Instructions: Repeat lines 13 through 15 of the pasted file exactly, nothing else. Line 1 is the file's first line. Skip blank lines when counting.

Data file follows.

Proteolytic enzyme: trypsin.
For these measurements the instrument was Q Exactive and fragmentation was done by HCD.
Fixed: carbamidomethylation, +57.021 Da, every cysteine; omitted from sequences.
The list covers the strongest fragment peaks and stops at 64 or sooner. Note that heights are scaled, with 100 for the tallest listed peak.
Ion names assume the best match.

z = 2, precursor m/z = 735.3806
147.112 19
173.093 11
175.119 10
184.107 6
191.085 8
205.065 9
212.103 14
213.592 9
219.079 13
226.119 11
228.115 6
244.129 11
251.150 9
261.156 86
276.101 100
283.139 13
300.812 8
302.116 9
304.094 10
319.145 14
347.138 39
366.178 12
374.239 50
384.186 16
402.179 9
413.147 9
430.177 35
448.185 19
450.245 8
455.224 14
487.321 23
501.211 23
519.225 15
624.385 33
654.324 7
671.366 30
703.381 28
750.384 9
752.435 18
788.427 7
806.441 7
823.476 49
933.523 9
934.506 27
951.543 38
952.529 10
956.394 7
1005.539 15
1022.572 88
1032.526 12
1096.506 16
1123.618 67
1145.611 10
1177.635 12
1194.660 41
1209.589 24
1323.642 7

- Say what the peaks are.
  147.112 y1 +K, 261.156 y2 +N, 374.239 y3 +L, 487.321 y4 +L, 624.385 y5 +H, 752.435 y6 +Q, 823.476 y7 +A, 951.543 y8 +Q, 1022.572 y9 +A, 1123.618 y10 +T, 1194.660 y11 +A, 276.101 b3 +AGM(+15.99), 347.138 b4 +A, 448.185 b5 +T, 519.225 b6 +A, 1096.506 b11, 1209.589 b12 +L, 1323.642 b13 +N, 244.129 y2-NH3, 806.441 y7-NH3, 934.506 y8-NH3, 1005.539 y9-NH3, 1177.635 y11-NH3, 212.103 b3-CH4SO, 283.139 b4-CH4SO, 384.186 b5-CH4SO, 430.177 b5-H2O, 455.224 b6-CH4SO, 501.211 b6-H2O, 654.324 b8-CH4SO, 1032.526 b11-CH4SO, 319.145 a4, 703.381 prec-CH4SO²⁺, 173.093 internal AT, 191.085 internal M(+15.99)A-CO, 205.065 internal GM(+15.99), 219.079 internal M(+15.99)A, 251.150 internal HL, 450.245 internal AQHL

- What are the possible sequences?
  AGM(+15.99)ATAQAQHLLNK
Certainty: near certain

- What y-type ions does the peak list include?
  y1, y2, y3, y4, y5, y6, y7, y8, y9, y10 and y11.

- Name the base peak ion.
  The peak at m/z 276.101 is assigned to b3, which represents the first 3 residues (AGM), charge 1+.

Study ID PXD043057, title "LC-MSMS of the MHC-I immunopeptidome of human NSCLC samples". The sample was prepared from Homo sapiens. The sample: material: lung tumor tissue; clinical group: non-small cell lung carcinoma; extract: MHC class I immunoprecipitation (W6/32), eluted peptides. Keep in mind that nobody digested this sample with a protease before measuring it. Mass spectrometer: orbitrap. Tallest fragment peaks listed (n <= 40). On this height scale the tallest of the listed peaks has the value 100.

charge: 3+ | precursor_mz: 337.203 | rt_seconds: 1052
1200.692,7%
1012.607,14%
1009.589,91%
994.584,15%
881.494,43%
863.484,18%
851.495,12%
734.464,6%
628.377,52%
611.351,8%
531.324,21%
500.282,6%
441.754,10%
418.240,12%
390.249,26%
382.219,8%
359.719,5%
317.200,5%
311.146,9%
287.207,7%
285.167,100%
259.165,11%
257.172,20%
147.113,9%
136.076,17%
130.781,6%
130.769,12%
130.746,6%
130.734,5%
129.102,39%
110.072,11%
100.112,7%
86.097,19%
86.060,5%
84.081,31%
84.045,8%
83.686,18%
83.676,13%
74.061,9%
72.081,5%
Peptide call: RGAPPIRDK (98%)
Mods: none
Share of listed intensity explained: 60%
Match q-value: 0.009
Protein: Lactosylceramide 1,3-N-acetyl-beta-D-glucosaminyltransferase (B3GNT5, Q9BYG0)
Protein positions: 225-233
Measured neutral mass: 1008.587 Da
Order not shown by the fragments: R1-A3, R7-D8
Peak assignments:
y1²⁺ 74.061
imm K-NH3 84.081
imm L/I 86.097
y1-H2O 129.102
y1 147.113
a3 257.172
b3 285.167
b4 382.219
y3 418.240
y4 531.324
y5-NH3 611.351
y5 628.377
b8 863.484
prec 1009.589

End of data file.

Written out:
212.103 14
213.592 9
219.079 13